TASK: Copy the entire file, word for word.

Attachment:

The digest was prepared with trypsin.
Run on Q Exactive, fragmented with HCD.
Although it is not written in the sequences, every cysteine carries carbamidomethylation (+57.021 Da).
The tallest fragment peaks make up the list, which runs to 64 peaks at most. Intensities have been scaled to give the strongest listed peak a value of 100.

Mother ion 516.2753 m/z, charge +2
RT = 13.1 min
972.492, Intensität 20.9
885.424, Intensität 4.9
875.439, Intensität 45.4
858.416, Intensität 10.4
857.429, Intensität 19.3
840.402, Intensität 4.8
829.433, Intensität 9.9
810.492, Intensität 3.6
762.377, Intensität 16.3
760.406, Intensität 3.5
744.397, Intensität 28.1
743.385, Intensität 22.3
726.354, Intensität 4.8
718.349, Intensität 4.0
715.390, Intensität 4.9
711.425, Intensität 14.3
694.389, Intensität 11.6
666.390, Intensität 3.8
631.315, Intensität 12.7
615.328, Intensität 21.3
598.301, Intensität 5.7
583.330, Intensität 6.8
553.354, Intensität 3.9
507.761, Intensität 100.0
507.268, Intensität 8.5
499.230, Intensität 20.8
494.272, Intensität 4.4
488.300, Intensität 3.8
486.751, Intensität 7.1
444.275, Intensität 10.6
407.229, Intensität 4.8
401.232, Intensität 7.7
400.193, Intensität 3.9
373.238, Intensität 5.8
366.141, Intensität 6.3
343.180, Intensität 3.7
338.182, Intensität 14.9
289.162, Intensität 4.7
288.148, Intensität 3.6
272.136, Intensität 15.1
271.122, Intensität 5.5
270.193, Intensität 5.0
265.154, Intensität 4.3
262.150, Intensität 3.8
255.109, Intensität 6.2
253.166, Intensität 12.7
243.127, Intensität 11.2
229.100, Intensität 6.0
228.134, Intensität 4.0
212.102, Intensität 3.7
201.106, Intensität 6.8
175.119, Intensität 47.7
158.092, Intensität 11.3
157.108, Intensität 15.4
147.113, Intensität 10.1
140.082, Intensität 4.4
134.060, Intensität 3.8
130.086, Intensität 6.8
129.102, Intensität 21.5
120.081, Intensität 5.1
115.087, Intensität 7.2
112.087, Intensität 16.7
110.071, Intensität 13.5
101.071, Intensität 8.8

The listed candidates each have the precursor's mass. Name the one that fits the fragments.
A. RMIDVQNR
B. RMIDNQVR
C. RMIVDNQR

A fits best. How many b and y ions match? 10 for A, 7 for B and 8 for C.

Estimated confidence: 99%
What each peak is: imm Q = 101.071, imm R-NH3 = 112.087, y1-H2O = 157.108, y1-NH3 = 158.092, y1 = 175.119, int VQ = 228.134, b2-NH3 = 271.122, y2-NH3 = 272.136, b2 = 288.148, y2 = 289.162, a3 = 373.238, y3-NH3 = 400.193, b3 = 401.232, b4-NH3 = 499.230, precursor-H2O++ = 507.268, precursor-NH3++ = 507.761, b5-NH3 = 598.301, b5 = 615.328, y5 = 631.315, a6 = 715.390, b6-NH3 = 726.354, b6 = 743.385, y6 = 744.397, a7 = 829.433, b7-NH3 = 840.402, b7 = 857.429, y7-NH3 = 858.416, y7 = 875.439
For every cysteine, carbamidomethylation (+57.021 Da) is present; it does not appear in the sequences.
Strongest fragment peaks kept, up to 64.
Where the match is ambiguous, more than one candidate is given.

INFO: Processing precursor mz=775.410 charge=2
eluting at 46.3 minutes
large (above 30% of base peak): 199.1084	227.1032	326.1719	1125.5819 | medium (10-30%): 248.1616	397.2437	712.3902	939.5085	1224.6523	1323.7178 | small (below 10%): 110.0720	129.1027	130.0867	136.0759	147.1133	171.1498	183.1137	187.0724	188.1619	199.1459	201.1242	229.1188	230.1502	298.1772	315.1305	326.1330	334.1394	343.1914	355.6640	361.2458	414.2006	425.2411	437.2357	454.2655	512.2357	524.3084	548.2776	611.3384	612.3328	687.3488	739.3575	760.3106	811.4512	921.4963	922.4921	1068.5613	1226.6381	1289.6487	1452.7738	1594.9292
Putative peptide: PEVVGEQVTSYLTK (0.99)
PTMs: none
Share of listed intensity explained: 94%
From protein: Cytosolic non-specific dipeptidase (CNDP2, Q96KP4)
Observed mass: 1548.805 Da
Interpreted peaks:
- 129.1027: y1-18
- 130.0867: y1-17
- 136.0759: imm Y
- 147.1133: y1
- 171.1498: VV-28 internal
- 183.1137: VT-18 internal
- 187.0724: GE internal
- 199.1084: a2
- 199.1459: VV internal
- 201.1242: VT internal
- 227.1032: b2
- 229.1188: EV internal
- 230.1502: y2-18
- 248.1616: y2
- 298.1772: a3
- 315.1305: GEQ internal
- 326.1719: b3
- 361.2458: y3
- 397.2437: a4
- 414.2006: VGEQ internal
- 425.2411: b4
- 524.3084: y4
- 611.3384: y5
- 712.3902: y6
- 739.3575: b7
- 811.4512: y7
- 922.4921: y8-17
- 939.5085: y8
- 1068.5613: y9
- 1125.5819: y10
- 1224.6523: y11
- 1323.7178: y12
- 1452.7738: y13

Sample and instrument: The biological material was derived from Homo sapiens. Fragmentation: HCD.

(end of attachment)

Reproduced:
The digest was prepared with trypsin.
Run on Q Exactive, fragmented with HCD.
Although it is not written in the sequences, every cysteine carries carbamidomethylation (+57.021 Da).
The tallest fragment peaks make up the list, which runs to 64 peaks at most. Intensities have been scaled to give the strongest listed peak a value of 100.

Mother ion 516.2753 m/z, charge +2
RT = 13.1 min
972.492, Intensität 20.9
885.424, Intensität 4.9
875.439, Intensität 45.4
858.416, Intensität 10.4
857.429, Intensität 19.3
840.402, Intensität 4.8
829.433, Intensität 9.9
810.492, Intensität 3.6
762.377, Intensität 16.3
760.406, Intensität 3.5
744.397, Intensität 28.1
743.385, Intensität 22.3
726.354, Intensität 4.8
718.349, Intensität 4.0
715.390, Intensität 4.9
711.425, Intensität 14.3
694.389, Intensität 11.6
666.390, Intensität 3.8
631.315, Intensität 12.7
615.328, Intensität 21.3
598.301, Intensität 5.7
583.330, Intensität 6.8
553.354, Intensität 3.9
507.761, Intensität 100.0
507.268, Intensität 8.5
499.230, Intensität 20.8
494.272, Intensität 4.4
488.300, Intensität 3.8
486.751, Intensität 7.1
444.275, Intensität 10.6
407.229, Intensität 4.8
401.232, Intensität 7.7
400.193, Intensität 3.9
373.238, Intensität 5.8
366.141, Intensität 6.3
343.180, Intensität 3.7
338.182, Intensität 14.9
289.162, Intensität 4.7
288.148, Intensität 3.6
272.136, Intensität 15.1
271.122, Intensität 5.5
270.193, Intensität 5.0
265.154, Intensität 4.3
262.150, Intensität 3.8
255.109, Intensität 6.2
253.166, Intensität 12.7
243.127, Intensität 11.2
229.100, Intensität 6.0
228.134, Intensität 4.0
212.102, Intensität 3.7
201.106, Intensität 6.8
175.119, Intensität 47.7
158.092, Intensität 11.3
157.108, Intensität 15.4
147.113, Intensität 10.1
140.082, Intensität 4.4
134.060, Intensität 3.8
130.086, Intensität 6.8
129.102, Intensität 21.5
120.081, Intensität 5.1
115.087, Intensität 7.2
112.087, Intensität 16.7
110.071, Intensität 13.5
101.071, Intensität 8.8

The listed candidates each have the precursor's mass. Name the one that fits the fragments.
A. RMIDVQNR
B. RMIDNQVR
C. RMIVDNQR

A fits best. How many b and y ions match? 10 for A, 7 for B and 8 for C.

Estimated confidence: 99%
What each peak is: imm Q = 101.071, imm R-NH3 = 112.087, y1-H2O = 157.108, y1-NH3 = 158.092, y1 = 175.119, int VQ = 228.134, b2-NH3 = 271.122, y2-NH3 = 272.136, b2 = 288.148, y2 = 289.162, a3 = 373.238, y3-NH3 = 400.193, b3 = 401.232, b4-NH3 = 499.230, precursor-H2O++ = 507.268, precursor-NH3++ = 507.761, b5-NH3 = 598.301, b5 = 615.328, y5 = 631.315, a6 = 715.390, b6-NH3 = 726.354, b6 = 743.385, y6 = 744.397, a7 = 829.433, b7-NH3 = 840.402, b7 = 857.429, y7-NH3 = 858.416, y7 = 875.439
For every cysteine, carbamidomethylation (+57.021 Da) is present; it does not appear in the sequences.
Strongest fragment peaks kept, up to 64.
Where the match is ambiguous, more than one candidate is given.

INFO: Processing precursor mz=775.410 charge=2
eluting at 46.3 minutes
large (above 30% of base peak): 199.1084	227.1032	326.1719	1125.5819 | medium (10-30%): 248.1616	397.2437	712.3902	939.5085	1224.6523	1323.7178 | small (below 10%): 110.0720	129.1027	130.0867	136.0759	147.1133	171.1498	183.1137	187.0724	188.1619	199.1459	201.1242	229.1188	230.1502	298.1772	315.1305	326.1330	334.1394	343.1914	355.6640	361.2458	414.2006	425.2411	437.2357	454.2655	512.2357	524.3084	548.2776	611.3384	612.3328	687.3488	739.3575	760.3106	811.4512	921.4963	922.4921	1068.5613	1226.6381	1289.6487	1452.7738	1594.9292
Putative peptide: PEVVGEQVTSYLTK (0.99)
PTMs: none
Share of listed intensity explained: 94%
From protein: Cytosolic non-specific dipeptidase (CNDP2, Q96KP4)
Observed mass: 1548.805 Da
Interpreted peaks:
- 129.1027: y1-18
- 130.0867: y1-17
- 136.0759: imm Y
- 147.1133: y1
- 171.1498: VV-28 internal
- 183.1137: VT-18 internal
- 187.0724: GE internal
- 199.1084: a2
- 199.1459: VV internal
- 201.1242: VT internal
- 227.1032: b2
- 229.1188: EV internal
- 230.1502: y2-18
- 248.1616: y2
- 298.1772: a3
- 315.1305: GEQ internal
- 326.1719: b3
- 361.2458: y3
- 397.2437: a4
- 414.2006: VGEQ internal
- 425.2411: b4
- 524.3084: y4
- 611.3384: y5
- 712.3902: y6
- 739.3575: b7
- 811.4512: y7
- 922.4921: y8-17
- 939.5085: y8
- 1068.5613: y9
- 1125.5819: y10
- 1224.6523: y11
- 1323.7178: y12
- 1452.7738: y13

Sample and instrument: The biological material was derived from Homo sapiens. Fragmentation: HCD.